Perhaps the most interesting fact about the Zombies’ debut single is that the session that birthed it was won as a prize. The band came first place in a talent contest in 1963 and by the end of the next year, their Decca-released hit was making waves in both the UK (#12) and the US (#2) charts. Despite no actual studio experience, main song-writer Rod Argent proved himself to be a master pop craftsman right from the start – She’s Not There’s piano melody builds up wonderfully to an explosive chorus, showcasing Blunstone’s sensible lead vocals and the group harmonies along the way. It is the type of form-and-substance balance in song that only few others at the time could master (think Brian Wilson, Ray Davies, Lennon-McCartney).
In 1965 She’s Not There would be included on both the UK Begin Here album and US self-titled one. And while the hit was no doubt a blessing for the group, propelling them directly in the middle of the whole British Invasion phenomenon, it was also kind of a curse. The Zombies struggled to re-capture its commercial success with many singles throughout the next years, of which only Tell Her No really came close (#6 on Billboard). This lack of success combined with internal disagreements caused the band to split up before the release of their follow-up album in 1968, the masterpiece that is Odessey and Oracle. Before that album and its lead single, Time of the Season, took off and gained the classic status, The Zombies were most likely viewed as a one-hit wonder. But even if that had remained the case to this day, I see no shame when the hit in question is She’s Not There – a song that sent girls into hysterical levels of screaming upon release, and that still holds up more than 50 years later.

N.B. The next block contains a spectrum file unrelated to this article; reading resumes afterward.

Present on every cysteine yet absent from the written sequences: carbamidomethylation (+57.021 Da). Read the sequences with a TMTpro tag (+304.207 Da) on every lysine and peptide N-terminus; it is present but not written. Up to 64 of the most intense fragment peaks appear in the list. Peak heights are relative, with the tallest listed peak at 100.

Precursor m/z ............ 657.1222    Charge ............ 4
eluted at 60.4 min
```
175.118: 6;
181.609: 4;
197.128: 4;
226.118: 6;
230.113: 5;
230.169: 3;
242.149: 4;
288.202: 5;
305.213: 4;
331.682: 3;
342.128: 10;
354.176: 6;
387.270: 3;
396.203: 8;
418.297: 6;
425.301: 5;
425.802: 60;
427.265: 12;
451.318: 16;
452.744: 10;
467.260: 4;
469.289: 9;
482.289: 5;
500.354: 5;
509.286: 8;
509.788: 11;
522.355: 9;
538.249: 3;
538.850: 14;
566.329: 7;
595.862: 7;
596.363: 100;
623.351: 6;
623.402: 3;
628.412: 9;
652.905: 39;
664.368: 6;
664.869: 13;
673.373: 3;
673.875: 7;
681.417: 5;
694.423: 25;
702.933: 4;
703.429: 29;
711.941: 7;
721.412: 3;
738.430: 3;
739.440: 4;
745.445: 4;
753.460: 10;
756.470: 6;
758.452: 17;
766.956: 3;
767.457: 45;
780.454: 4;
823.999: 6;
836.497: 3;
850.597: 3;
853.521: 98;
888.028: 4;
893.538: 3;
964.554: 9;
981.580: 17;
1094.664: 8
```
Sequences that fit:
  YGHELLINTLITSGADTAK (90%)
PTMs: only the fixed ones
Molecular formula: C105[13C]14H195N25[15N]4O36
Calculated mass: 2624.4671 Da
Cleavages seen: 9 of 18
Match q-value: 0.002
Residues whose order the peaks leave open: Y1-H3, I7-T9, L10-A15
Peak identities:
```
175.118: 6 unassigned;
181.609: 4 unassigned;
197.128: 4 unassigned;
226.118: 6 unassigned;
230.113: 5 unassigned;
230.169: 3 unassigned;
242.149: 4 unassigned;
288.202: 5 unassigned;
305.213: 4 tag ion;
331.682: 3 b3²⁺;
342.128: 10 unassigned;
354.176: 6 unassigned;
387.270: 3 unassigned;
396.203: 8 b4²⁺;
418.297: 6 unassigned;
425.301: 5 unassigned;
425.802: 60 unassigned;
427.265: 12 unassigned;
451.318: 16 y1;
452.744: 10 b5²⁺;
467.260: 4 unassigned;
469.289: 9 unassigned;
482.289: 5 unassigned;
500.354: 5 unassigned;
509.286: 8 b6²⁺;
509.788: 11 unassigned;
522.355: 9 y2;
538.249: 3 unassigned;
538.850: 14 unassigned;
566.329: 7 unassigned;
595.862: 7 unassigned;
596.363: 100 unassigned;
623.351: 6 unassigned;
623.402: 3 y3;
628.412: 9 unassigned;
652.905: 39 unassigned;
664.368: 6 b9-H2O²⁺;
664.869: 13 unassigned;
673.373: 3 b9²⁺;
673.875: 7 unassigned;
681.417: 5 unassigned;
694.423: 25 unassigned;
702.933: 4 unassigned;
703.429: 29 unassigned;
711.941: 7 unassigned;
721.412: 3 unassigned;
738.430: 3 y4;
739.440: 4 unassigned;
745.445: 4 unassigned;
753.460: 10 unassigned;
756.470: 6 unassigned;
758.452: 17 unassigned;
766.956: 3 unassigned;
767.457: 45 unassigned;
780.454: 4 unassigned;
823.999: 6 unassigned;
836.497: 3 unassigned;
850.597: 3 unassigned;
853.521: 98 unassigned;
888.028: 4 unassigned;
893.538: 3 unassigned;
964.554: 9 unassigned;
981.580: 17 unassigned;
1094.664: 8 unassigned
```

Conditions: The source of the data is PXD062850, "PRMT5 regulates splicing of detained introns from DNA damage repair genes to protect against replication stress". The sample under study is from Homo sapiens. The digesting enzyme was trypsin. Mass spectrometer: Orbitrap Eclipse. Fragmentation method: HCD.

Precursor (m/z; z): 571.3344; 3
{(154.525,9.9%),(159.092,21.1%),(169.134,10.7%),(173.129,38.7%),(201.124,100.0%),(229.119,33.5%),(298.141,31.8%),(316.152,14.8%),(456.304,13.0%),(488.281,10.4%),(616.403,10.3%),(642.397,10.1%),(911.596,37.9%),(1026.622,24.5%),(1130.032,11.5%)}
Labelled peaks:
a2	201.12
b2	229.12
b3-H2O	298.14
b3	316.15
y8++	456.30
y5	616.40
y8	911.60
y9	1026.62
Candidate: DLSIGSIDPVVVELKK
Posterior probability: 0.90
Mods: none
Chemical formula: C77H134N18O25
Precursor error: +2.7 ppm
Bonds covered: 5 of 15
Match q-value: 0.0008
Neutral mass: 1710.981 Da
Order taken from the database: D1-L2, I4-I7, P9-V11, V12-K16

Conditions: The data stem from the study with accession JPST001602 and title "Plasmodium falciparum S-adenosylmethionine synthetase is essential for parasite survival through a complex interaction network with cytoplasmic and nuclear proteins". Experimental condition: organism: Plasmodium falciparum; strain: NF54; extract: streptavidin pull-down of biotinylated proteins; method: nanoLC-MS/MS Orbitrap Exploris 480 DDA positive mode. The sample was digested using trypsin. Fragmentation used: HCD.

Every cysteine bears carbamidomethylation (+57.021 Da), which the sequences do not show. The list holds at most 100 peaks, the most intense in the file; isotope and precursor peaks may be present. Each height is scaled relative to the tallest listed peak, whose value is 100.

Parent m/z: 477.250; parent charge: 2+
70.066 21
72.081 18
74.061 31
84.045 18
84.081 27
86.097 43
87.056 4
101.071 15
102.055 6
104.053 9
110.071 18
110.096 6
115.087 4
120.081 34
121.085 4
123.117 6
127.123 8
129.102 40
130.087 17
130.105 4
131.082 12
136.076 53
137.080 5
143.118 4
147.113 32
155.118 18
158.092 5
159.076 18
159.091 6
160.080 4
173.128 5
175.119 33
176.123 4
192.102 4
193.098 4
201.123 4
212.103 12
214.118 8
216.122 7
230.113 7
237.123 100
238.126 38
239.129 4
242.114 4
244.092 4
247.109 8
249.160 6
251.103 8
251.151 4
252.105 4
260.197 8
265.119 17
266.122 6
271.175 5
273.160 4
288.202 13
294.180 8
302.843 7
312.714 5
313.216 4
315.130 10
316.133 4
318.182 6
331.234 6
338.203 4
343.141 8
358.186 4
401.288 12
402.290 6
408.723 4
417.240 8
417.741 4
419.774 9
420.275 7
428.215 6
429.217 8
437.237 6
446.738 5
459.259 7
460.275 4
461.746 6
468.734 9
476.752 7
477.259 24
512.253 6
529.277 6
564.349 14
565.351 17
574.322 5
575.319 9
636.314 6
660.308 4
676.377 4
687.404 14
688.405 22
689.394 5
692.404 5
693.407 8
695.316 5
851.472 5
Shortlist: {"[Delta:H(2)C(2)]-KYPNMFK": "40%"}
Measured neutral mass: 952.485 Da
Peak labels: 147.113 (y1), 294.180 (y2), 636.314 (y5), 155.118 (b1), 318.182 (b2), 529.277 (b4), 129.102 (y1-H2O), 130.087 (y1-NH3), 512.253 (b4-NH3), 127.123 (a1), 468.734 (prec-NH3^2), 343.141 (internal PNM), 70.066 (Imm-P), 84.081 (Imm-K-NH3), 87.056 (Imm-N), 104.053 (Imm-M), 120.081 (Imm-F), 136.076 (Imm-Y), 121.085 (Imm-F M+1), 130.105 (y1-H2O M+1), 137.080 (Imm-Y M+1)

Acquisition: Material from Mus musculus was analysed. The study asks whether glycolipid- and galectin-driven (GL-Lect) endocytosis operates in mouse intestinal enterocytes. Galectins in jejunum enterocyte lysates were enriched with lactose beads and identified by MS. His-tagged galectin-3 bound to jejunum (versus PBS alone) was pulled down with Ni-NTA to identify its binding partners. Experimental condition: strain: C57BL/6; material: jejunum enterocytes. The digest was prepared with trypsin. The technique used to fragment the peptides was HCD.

Categories: Song Reviews